Spring session classes officially end on Monday, June 16, which means that the studio hours for the summer will be changing. Please take note that they are shorter due to the fact that it's summer and people will be doing things in the rare and brilliant sunshine.
Clay Critique Club
Clay Critique in June will happen on Tuesday, June 27th. Sara, Will, and Dylan will all be in attendance, so bring a snack and a bevvie and your favorite piece from the Spring session. The critique club will run from 6-730 or 8 depending on energy level and number of pieces to talk about.
If you are planning on donating your bowls for this great event, get them in this week. There is a set of shelves at the front of the studio. Please write your name on the bowl(s) you leave. If you are planning on going, the event is being held at Boundary Bay Brewing this Saturday June 17th from 530 to 830 pm.
For more information, contact Dawn Sodt at (360) 224-7607 or visit whatcomartistsofclayandkiln.org/
How to do Pottery in 10 Steps.
Bonus: aggression + compassion = pottery
Tip of the week!
This week, we are coming at you with a glazing tip, and one that really helps you get over the intimidating hurdle of glazing.
One of the challenges of glazing is that when you get your piece in its bisque form, it looks very different than what you knew as a fresh, lovely, greenware piece. It might in fact be hard to relate to. This is why you should set yourself up with practice.
You can get this by making some fast, low-effort work to practice on before you get to the stuff you care more about.
If you are learning how to throw on the wheel, save the work you think isn't good. You know, the stuff with really thin bottoms, uneven lips, and wonky shapes. (We all have them.) This is the best work to practice trimming and glazing on before you get to the stuff you really care about.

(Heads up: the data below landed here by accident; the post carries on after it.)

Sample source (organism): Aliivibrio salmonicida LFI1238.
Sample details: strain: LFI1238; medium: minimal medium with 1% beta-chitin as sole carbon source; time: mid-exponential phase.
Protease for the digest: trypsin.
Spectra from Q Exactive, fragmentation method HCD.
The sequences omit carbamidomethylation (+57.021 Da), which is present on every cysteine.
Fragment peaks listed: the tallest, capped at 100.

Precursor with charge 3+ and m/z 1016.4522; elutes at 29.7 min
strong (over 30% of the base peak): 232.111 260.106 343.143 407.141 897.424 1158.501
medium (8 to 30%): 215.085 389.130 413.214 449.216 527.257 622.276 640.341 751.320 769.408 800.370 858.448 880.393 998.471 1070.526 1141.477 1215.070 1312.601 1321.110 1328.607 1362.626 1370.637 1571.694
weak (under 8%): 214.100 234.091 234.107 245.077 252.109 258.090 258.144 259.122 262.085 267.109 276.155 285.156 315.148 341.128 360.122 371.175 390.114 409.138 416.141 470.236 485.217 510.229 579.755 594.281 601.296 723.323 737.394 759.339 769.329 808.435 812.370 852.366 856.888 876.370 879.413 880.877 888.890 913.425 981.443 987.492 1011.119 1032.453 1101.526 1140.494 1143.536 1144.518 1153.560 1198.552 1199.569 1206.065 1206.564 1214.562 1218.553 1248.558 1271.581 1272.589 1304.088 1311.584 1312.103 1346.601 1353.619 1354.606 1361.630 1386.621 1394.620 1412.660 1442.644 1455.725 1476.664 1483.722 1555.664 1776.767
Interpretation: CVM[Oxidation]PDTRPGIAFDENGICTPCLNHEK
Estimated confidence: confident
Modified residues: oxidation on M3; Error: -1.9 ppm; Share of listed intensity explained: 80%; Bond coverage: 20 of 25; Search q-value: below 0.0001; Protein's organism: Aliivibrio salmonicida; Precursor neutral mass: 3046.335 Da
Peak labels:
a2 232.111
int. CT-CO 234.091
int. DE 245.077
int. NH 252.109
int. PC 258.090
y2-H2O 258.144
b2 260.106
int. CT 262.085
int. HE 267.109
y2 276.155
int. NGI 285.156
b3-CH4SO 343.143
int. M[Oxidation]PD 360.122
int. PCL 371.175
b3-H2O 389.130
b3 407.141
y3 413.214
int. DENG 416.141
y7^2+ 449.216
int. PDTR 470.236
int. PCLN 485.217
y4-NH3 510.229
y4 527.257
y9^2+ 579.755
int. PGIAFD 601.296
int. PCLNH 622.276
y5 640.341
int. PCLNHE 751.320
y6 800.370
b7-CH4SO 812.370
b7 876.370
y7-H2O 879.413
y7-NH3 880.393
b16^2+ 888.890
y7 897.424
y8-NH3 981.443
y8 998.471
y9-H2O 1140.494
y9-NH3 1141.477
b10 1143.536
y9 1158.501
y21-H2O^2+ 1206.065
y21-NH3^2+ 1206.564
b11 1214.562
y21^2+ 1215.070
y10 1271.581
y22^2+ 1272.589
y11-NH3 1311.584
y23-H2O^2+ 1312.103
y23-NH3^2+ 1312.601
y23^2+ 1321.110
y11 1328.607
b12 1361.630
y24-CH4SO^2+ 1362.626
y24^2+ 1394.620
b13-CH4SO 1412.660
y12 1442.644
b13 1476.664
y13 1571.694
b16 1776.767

When you are working in handbuilding, make 10 or 12 quick four-inch tall pinch or slab vessels to glaze experiment with. Spend some time using slip, oxides, and surface carving/decorating to break yourself into this type of making.
When you glaze things you don't care as much about, you will be able to experiment and take chances more because you won't be stressed about making it look "good".
After you have glazed 10-15 pieces, you will feel more confident about glazing the work you are really proud of.
Take it from me, waiting until the end of the session to glaze all the special pieces you have created is stressful, and many people end up hating glazing for a long time before they become comfortable with it.
Resources for Artists
Artist Websites / Blogs(that have a strong service component to them)
I got these from The Ceramics Field Guide. You will find much more information there.
Fantastic list of artists, organizations, blogs, schools, galleries, and videos.
Excellent list of resources for students including artists, technical information, galleries and suppliers.
An excellent web page with informative links, and an interesting blog.
An astounding amount of exceptional information about glazes, techniques and processes.
This website is full useful information, very organized and thoughtful.
Very informative page full of glaze information, videos, projects, writings and articles. Never a dull moment on this page.
Steven Colby BlogIts interesting to see Steven work change over time, and some great inclusion of historical pots, and music.
This blog has some wonderful interviews, and is very approachable.
Brian Jones Blog
This blog has some wonderful recorded interviews, casual and interesting, easy to navigate.
Ben Carter runs a rather delightful blog with interesting and thoughtful podcast interviews with Artist at: Tales of a Red Clay Rambler
Harriette Estel Berman
Harriette has an amazingly helpful website full of suggestions and guidelines for professional activities – see side bar to the right and left for specifics.
SS Robinson’s Ceramic Resource Site
Stephen (Stiffy) Robinson’s blog has many wonderful videos and links